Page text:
Mark Cousins (film critic)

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Mark Cousins (born 3 May 1965) is a director and occasional presenter/critic on film.[1] A prolific producer and director, he is best known for his 15-hour 2011 documentary The Story of Film: An Odyssey.


Cousins interviewed famous filmmakers such as David Lynch, Martin Scorsese and Roman Polanski in the TV series Scene by Scene.

In 2009, Cousins and actress/director Tilda Swinton created a project where they mounted a 33.5-tonne portable cinema on a large truck and hauled it manually through the Scottish Highlands. The result was a traveling independent film festival which was featured prominently in a documentary called Cinema is Everywhere. The festival was repeated again in 2011.[2][3][4]

His 2011 film The Story of Film: An Odyssey[5][6] was broadcast as 15 one-hour television episodes[7] on More4,[5] and later, featured at the 2011 Toronto International Film Festival.[8] In September 2013, it began to be shown on Turner Classic Movies.[9]

After the massive undertaking of The Story of Film, Cousins's next project was an intentionally small-scale work: What Is This Film Called Love? is a self-photographed travel diary of his three-day walk around Mexico City, in which he carries on an imagined conversation with a photo of Sergei Eisenstein.[10] Another low-budget, quickly produced documentary, Here Be Dragons, covers a short film-watching trip he made to Albania.[11] 6 Desires: DH Lawrence and Sardinia is structured around an imagined letter from Cousins to the author D. H. Lawrence, who wrote about a 1921 visit to Sardinia.[12] Life May Be is a collaboration with Iranian director and actor Mania Akbari, again making use of Cousins's familiar structural devices of letters, travel imagery, and voiceover commentary.[13]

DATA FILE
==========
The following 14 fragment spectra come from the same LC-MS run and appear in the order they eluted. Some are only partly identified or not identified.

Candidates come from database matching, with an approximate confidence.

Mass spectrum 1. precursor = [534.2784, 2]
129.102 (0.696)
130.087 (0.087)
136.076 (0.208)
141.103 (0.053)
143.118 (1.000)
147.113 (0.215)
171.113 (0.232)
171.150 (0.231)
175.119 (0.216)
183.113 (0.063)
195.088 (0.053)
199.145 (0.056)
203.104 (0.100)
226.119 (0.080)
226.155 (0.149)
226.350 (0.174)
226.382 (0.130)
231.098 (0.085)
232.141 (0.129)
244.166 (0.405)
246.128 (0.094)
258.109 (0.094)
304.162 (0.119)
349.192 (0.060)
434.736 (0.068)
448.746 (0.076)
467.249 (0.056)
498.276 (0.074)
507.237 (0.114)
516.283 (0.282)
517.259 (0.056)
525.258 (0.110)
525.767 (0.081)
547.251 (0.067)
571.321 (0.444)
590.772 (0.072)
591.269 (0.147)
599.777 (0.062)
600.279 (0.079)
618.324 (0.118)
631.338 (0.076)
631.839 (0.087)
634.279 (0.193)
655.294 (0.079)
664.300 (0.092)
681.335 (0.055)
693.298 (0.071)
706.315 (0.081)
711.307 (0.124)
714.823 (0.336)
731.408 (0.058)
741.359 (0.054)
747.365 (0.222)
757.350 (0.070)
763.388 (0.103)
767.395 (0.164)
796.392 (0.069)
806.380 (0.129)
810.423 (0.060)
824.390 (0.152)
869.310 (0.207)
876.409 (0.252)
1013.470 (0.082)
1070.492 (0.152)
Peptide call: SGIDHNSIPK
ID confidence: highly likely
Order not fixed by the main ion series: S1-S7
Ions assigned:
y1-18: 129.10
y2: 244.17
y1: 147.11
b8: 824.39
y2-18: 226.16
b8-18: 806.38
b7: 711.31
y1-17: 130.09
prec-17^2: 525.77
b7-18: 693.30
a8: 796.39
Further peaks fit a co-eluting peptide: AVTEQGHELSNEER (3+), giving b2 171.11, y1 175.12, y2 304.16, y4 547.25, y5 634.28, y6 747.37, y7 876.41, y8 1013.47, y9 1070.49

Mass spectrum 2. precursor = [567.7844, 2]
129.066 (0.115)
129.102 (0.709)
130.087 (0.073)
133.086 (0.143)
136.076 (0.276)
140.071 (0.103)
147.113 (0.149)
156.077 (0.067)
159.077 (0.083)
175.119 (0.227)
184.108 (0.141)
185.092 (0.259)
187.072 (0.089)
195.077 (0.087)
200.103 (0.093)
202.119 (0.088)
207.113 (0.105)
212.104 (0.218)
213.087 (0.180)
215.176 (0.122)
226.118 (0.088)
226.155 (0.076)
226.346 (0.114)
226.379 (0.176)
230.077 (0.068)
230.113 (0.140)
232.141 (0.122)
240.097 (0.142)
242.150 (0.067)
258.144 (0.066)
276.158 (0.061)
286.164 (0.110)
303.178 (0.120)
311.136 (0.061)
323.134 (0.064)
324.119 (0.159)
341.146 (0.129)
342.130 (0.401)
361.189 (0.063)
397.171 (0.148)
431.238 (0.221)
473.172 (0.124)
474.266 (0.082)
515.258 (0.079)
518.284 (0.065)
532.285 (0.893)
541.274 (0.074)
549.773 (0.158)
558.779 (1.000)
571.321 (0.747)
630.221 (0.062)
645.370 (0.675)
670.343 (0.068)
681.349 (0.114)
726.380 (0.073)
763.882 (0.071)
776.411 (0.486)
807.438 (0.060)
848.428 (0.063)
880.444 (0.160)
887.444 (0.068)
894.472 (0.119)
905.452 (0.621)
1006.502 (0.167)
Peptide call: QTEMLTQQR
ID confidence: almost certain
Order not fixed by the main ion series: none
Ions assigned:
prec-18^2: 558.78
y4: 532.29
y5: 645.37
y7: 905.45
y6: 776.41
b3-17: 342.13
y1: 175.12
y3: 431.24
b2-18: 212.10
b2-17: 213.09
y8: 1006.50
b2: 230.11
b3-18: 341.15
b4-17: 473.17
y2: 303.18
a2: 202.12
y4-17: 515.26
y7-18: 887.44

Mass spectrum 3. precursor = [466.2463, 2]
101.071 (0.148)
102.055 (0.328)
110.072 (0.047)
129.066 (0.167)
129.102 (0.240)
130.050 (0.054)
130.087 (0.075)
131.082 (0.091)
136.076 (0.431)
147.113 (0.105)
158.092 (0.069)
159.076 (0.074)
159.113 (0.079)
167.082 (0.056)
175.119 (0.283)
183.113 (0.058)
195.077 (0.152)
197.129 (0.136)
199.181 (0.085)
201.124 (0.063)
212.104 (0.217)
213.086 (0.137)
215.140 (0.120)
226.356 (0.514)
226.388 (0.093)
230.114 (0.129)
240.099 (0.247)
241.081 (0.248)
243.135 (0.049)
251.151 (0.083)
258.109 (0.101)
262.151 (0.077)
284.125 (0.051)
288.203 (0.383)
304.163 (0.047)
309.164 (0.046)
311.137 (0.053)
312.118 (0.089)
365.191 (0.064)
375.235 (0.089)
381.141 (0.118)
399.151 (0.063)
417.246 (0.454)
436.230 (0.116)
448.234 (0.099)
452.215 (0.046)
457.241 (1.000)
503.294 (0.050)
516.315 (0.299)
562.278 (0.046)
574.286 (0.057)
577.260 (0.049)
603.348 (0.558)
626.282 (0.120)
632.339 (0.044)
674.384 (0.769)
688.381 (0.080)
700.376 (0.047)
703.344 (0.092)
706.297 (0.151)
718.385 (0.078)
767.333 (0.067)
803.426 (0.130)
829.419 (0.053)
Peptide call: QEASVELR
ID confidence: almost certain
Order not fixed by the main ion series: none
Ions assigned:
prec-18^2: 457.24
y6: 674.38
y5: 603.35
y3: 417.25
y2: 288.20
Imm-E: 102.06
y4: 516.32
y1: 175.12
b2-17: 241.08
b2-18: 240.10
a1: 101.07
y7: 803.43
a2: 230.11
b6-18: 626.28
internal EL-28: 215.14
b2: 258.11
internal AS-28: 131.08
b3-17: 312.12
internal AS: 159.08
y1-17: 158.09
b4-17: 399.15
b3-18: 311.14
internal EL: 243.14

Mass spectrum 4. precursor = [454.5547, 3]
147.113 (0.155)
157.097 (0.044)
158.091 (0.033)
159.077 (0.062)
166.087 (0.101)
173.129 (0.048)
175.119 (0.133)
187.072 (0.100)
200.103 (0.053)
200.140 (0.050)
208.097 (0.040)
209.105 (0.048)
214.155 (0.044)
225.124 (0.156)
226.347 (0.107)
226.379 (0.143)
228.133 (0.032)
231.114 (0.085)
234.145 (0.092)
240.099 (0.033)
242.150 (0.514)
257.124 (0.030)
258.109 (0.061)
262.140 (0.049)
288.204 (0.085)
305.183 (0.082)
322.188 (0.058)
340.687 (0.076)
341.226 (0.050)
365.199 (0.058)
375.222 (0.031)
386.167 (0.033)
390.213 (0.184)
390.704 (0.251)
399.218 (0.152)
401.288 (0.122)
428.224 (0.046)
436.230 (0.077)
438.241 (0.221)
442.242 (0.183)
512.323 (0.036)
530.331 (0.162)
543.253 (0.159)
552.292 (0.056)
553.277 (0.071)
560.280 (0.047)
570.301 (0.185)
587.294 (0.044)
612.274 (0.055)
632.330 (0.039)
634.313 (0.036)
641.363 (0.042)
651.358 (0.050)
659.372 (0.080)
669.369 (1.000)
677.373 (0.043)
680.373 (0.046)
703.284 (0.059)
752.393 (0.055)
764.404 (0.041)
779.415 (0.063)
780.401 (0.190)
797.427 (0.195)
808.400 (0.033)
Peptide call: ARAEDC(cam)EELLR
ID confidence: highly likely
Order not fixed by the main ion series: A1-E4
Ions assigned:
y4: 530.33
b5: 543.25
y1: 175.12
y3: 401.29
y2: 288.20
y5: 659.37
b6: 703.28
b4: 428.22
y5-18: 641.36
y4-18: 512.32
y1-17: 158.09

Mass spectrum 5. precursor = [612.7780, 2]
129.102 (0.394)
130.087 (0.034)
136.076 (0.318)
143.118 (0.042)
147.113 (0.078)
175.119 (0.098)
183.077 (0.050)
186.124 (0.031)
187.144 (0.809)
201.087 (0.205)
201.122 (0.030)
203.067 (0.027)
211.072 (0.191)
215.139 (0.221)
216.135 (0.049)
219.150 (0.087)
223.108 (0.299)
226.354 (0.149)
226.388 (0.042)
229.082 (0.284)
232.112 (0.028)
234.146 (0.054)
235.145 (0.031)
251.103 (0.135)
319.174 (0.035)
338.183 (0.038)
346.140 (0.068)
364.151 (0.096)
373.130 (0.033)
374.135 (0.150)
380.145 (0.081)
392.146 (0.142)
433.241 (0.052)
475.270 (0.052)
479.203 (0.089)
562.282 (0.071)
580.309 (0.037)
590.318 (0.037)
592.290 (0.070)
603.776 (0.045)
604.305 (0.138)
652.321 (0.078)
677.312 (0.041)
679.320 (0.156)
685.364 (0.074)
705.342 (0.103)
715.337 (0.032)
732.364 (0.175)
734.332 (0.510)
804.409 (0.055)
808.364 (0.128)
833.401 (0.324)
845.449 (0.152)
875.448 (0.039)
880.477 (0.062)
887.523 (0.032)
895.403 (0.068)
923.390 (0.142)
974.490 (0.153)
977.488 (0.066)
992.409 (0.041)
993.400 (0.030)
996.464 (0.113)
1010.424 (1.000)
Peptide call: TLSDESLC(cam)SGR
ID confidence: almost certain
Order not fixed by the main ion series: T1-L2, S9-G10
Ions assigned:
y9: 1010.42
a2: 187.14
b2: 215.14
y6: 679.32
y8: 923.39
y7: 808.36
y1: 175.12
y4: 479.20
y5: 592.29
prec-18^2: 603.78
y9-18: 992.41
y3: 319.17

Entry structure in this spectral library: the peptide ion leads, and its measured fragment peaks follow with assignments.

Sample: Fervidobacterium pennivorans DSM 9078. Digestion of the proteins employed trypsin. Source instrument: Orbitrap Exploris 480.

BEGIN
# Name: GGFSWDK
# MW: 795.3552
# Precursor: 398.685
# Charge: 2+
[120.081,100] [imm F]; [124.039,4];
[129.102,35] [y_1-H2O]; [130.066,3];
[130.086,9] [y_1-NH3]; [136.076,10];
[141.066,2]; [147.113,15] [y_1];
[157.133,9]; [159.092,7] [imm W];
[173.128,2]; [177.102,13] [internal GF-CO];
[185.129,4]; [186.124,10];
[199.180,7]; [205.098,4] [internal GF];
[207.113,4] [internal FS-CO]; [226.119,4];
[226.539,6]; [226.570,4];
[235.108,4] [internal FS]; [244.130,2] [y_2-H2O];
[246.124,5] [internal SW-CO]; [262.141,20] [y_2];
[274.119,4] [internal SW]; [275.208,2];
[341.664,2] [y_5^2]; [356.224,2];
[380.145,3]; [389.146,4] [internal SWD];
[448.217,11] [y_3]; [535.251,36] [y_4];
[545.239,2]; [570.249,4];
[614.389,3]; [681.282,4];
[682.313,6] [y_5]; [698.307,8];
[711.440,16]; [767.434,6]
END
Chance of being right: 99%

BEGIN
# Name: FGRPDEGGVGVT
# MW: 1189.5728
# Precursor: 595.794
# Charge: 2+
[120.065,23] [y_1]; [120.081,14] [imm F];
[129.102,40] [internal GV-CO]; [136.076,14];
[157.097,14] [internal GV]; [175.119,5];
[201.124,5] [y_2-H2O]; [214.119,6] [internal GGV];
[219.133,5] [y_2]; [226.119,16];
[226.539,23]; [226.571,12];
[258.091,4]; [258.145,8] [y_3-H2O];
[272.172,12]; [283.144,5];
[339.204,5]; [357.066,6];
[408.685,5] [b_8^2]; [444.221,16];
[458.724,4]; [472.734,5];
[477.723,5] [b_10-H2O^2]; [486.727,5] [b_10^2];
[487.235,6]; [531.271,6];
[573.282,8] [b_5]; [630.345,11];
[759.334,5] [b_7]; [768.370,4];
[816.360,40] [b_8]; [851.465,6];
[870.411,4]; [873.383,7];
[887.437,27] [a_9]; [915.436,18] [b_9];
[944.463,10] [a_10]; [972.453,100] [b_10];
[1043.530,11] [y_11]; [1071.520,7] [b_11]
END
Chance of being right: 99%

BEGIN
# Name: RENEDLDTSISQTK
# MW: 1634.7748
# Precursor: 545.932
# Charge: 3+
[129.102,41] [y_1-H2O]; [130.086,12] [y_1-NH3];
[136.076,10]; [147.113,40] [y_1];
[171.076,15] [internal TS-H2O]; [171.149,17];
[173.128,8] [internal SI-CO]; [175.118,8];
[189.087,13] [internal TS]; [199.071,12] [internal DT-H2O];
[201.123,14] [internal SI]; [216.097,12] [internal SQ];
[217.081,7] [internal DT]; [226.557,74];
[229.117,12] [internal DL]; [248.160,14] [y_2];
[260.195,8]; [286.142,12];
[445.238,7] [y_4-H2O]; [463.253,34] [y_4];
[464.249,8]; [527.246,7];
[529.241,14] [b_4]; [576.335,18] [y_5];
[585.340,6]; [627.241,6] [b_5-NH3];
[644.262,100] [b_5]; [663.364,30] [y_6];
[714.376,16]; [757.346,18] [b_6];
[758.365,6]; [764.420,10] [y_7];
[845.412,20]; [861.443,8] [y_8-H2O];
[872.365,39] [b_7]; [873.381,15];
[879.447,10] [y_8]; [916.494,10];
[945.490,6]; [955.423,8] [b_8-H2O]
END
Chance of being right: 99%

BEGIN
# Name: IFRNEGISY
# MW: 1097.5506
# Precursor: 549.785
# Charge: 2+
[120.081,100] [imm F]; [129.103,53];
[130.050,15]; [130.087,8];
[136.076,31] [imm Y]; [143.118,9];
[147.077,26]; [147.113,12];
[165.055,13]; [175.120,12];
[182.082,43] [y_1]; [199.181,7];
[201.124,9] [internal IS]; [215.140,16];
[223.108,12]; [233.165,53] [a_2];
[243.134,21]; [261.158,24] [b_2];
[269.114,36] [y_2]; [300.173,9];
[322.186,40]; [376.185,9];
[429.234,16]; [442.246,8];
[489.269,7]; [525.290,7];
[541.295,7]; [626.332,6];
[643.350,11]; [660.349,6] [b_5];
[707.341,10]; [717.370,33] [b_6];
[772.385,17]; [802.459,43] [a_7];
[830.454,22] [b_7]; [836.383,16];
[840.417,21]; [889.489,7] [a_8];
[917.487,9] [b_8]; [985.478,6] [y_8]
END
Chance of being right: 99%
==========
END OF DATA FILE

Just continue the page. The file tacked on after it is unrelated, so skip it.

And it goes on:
A more ambitious and well-received work, A Story of Children and Film, began with some footage he shot of his niece and nephew at play, and grew into a documentary about the representation of children in cinema.[14][15][16][17][18]